4 February 2000
Migraine, the answer is blowing in the wind
by Kate Melville
Migraine is something you may wish on your enemies and tax collectors but not most people. What causes them has long eluded scientists but a new study claims that Canada's warm westerly Chinook winds (in the province of Alberta) can trigger migraines in some people.
The new study by the University of Calgary has been published in Neurology, the journal of the American Academy of Neurology.
According to Dr. Werner Becker, "The study shows a definite correlation between Chinooks and migraine in some sufferers. Previous studies on various weather triggers for migraines show conflicting results. Chinooks are ideal for studying a link between a weather change and migraine because they have a definite time of onset and are a profound weather change."
Unfortunately the study by the University of Calgary Headache Research Clinic was quite limited and involved only an assessment of diaries kept by 75 migraine sufferers aged between 16 to 65 against the Chinook weather patterns.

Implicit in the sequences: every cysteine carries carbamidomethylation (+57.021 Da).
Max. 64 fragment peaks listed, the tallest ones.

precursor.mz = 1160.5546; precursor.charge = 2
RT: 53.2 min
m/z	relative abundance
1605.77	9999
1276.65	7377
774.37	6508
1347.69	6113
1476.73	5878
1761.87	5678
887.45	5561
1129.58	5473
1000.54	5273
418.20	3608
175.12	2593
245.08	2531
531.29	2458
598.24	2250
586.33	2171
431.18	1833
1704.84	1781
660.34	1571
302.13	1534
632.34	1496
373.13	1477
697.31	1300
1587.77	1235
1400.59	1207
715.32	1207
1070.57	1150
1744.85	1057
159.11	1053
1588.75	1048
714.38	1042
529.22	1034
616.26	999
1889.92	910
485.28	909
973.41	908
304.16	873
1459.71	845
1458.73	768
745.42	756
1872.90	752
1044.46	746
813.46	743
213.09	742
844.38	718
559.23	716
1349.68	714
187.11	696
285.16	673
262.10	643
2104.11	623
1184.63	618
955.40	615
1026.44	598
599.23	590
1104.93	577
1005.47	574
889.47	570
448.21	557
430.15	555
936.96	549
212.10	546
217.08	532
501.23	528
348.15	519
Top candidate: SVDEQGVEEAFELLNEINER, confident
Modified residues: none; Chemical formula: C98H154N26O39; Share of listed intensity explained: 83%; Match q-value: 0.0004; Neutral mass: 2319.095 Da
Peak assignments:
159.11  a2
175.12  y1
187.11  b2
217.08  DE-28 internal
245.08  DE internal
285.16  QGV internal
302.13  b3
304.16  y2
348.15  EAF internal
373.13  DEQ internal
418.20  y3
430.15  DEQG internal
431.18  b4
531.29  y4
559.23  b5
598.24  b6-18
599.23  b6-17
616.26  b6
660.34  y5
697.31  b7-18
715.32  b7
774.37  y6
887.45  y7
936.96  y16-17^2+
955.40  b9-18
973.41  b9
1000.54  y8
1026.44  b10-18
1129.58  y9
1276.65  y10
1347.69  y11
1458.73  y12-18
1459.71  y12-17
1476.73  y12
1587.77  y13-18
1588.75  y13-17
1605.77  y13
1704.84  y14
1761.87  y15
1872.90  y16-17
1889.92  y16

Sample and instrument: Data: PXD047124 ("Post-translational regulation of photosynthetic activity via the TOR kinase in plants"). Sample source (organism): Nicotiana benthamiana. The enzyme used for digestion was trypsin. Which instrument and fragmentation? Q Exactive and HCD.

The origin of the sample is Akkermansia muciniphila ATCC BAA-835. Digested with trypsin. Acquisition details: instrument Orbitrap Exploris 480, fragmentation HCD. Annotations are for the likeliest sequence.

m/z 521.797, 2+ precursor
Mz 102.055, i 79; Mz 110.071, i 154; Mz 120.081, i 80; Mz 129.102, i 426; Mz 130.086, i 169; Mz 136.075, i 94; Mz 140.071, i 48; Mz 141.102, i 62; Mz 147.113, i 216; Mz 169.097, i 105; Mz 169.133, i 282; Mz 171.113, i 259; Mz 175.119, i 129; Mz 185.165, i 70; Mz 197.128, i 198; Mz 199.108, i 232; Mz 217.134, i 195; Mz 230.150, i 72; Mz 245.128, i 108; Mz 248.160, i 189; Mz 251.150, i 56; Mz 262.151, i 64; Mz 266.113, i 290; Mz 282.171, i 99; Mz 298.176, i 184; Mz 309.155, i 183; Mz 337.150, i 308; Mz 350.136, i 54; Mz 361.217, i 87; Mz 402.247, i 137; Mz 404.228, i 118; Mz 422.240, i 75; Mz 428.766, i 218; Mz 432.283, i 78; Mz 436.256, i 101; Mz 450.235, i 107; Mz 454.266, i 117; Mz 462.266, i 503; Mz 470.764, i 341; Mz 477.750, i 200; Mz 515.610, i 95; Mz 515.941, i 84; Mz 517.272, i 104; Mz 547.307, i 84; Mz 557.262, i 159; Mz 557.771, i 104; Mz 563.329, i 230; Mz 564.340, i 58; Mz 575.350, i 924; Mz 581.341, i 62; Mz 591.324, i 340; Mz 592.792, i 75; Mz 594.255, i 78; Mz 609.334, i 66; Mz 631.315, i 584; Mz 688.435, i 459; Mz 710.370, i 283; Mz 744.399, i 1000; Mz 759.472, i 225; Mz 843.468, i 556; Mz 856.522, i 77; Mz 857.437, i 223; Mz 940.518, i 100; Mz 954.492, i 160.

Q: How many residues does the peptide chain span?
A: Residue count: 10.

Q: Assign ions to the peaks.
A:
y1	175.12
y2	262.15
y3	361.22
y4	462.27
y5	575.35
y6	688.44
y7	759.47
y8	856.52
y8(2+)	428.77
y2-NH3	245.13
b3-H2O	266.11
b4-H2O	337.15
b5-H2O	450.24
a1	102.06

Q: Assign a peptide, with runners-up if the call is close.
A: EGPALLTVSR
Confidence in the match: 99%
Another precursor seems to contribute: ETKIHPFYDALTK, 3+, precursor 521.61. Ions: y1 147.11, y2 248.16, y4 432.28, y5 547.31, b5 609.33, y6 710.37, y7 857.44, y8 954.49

After analysis, the 32 participants were found to be more likely to have migraines during Chinook weather conditions.
"The more triggers we can identify, the closer we get to preventing the onset of migraine. Patients could treat migraines before they start, similar to those patients who suffer from menstrual migraine," said Becker. "Identifying trigger factors for migraine, like the Chinooks, can help neurologists treat, manage and learn more about the causes of migraine. How Chinooks trigger a migraine is still unknown."
While this may sound like weird science in an attached editorial in Neurology, Dr. Richard Lipton wrote, "A better understanding of migraine triggers is crucial to identifying preventative strategies and enhancing people's feelings of control".
So if you suffer from migraines, mapping your episodes against your local climatic conditions may produce a clue as to an environmental trigger.